It has been suggested that an age-related positivity effect may only occur in the context of explicit information processing, but it is unclear whether this bias extends to the processing of rapid facial reactions. In addition, most studies that have looked for evidence of age-related implicit positivity have used attentional (as opposed to sensory) unawareness paradigms, or used broad-based indicators of attentional awareness that do not speak to the nature of the affective response. In the present study, younger and older adults were therefore asked to view non-facial images presented supraliminally (i.e., consciously) as well as outside of sensory awareness (i.e., subliminally) while their facial reactions were indexed using electromyography. The results indicated that both younger and older adults exhibited rapid facial reactions congruent with the emotional valence of non-facial images in both supraliminal and subliminal conditions. Relative to young, older adults did not respond with greater zygomaticus (cheek) activity to positive stimuli or reduced corrugator (brow) activity to negative stimuli in either condition. These data show that rapid facial reactions to emotional stimuli are intact in late adulthood, even in response to stimuli that activate more automatic and implicit forms of emotion processing. However, there is no evidence for any age-related positivity bias in these behavioral responses.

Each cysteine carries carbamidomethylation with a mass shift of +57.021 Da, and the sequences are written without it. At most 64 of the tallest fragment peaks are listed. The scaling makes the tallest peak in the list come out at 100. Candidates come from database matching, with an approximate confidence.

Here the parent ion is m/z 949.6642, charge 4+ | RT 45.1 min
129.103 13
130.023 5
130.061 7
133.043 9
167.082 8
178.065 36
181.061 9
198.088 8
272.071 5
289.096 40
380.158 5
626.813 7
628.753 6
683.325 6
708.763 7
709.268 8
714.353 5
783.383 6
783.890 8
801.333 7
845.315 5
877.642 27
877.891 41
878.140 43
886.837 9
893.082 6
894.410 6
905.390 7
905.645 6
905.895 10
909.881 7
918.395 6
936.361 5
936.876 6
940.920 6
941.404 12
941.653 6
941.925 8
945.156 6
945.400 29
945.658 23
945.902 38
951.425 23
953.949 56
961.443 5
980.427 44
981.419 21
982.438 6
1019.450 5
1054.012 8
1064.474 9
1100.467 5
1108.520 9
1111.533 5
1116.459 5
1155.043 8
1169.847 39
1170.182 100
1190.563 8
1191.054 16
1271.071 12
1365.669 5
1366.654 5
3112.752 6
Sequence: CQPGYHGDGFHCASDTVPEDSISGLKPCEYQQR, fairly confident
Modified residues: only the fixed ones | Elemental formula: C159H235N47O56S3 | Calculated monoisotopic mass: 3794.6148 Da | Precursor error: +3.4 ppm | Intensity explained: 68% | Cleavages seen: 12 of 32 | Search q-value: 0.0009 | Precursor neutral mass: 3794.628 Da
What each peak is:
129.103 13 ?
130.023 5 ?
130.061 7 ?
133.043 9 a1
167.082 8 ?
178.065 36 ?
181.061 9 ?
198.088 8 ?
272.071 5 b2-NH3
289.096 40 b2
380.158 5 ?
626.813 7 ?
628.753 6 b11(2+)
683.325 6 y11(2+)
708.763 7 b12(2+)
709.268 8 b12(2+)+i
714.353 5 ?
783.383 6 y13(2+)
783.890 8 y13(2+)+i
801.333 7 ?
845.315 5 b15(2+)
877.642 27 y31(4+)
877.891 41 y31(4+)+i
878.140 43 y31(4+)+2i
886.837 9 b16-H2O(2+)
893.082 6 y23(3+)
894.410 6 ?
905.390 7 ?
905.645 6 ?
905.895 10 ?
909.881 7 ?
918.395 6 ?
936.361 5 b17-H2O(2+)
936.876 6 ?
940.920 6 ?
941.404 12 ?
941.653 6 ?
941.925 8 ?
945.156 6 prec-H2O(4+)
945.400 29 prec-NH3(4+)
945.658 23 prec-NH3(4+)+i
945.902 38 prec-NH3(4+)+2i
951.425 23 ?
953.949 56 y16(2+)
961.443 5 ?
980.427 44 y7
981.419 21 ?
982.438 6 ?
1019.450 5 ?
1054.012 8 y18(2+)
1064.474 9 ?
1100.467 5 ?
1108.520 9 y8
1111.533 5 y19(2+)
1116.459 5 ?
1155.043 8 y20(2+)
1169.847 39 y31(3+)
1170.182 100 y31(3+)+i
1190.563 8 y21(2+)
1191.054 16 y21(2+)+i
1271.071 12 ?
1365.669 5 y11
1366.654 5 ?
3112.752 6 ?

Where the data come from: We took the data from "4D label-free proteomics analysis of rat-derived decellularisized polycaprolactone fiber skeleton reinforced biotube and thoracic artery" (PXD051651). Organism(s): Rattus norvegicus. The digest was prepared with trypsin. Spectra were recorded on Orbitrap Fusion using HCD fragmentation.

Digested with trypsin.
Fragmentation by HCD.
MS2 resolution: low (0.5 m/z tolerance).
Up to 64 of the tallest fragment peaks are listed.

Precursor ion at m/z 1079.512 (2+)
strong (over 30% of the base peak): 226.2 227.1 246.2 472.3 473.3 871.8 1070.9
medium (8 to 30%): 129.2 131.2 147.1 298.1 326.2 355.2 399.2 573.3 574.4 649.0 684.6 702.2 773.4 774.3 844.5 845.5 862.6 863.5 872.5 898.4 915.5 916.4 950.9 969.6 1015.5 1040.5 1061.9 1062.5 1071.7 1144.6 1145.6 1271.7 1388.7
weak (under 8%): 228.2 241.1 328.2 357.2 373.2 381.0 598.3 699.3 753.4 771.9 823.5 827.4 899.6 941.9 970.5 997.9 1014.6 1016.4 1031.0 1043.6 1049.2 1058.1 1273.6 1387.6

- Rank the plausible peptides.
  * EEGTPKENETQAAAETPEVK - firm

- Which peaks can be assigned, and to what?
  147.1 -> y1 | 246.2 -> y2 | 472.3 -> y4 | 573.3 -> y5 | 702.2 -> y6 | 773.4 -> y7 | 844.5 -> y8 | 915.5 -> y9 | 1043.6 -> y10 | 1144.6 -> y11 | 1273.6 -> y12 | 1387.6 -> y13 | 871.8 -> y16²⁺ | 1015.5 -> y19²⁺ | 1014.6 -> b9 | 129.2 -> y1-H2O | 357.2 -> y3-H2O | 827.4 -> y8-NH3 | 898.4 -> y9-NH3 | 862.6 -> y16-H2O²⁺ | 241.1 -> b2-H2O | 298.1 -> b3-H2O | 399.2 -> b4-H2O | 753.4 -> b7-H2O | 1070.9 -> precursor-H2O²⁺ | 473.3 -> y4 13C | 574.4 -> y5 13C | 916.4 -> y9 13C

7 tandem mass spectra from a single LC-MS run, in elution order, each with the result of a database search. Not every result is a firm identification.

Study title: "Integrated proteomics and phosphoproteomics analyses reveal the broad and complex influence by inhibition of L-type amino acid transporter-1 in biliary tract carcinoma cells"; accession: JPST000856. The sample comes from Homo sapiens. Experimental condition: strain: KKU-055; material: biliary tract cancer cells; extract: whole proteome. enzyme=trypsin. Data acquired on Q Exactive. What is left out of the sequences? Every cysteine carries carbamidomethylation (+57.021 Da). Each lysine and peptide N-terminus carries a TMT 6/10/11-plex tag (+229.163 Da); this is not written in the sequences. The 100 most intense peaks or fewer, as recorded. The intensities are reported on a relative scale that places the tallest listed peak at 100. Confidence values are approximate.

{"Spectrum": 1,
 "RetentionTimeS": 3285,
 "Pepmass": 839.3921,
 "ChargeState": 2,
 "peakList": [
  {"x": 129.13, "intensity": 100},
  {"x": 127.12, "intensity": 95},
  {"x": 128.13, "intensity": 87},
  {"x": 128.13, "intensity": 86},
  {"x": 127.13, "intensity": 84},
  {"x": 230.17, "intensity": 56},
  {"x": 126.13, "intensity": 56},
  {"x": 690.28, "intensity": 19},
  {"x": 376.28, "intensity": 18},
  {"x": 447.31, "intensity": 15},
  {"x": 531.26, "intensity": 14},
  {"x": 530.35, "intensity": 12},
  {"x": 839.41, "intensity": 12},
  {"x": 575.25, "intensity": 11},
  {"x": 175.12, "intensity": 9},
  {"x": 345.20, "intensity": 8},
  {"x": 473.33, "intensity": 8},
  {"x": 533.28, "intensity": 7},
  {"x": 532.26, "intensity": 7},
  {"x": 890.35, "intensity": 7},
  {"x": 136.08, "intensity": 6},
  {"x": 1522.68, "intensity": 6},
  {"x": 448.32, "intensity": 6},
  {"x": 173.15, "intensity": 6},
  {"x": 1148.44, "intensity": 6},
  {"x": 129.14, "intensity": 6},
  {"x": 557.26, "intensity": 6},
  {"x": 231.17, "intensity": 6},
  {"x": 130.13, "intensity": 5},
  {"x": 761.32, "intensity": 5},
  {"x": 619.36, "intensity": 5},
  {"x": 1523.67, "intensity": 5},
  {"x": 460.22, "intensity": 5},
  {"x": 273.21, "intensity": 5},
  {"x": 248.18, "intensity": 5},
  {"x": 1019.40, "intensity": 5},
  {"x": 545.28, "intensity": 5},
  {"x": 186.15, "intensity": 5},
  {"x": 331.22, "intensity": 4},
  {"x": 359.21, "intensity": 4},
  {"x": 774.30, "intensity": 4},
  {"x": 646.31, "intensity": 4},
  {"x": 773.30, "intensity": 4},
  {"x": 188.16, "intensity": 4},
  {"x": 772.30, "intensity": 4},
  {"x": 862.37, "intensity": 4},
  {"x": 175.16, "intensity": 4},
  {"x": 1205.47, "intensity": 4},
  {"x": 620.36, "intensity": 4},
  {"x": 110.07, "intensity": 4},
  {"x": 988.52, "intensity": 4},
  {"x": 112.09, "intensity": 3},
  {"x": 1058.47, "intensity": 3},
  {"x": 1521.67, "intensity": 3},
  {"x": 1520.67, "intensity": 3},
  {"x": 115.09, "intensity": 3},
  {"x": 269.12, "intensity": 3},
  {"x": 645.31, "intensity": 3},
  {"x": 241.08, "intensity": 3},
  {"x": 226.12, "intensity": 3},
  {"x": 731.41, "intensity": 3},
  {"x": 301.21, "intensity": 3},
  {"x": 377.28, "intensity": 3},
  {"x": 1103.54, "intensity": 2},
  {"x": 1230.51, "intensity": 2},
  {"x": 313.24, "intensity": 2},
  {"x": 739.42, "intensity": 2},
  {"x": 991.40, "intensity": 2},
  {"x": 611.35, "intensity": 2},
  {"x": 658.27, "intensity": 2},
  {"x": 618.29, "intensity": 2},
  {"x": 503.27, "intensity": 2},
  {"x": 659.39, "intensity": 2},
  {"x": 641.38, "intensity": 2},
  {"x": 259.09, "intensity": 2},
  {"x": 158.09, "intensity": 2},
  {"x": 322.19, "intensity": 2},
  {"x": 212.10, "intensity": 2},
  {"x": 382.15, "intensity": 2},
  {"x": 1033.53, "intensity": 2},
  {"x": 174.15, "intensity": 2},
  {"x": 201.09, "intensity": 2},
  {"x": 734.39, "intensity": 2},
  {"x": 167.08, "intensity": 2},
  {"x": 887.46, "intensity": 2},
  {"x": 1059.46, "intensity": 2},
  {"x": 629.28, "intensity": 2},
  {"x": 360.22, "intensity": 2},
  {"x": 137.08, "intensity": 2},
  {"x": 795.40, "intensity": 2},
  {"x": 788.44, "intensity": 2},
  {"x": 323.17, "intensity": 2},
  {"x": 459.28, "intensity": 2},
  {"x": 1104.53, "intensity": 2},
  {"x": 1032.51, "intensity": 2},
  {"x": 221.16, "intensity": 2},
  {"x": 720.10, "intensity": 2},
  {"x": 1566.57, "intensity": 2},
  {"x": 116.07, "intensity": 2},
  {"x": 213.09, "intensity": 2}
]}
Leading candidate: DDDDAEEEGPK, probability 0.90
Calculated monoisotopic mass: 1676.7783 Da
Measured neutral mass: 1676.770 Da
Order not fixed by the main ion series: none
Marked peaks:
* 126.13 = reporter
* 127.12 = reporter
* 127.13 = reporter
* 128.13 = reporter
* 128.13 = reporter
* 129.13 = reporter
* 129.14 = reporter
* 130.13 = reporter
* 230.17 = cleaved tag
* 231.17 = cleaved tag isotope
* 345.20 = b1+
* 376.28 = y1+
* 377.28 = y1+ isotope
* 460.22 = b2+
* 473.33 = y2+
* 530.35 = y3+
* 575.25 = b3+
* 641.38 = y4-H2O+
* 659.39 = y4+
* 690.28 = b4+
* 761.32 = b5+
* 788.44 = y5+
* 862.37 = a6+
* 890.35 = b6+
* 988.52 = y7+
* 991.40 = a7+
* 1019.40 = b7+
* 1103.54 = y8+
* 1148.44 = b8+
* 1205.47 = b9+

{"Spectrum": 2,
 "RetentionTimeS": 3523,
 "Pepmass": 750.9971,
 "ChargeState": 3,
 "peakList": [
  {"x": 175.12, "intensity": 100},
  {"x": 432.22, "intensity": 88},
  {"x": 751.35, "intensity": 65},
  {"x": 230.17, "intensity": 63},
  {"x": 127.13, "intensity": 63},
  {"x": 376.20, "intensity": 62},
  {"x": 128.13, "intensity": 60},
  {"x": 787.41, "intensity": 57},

Nangle, M., Bailey, P., Henry, J., Khlentzos, G., Varcin, K., & Whitton, A. (2018). Age invariance in rapid facial affective reactions to emotionally valenced stimuli. THE QUARTERLY JOURNAL OF EXPERIMENTAL PSYCHOLOGY. https://doi.org/10.1080/17470218.2017.1345960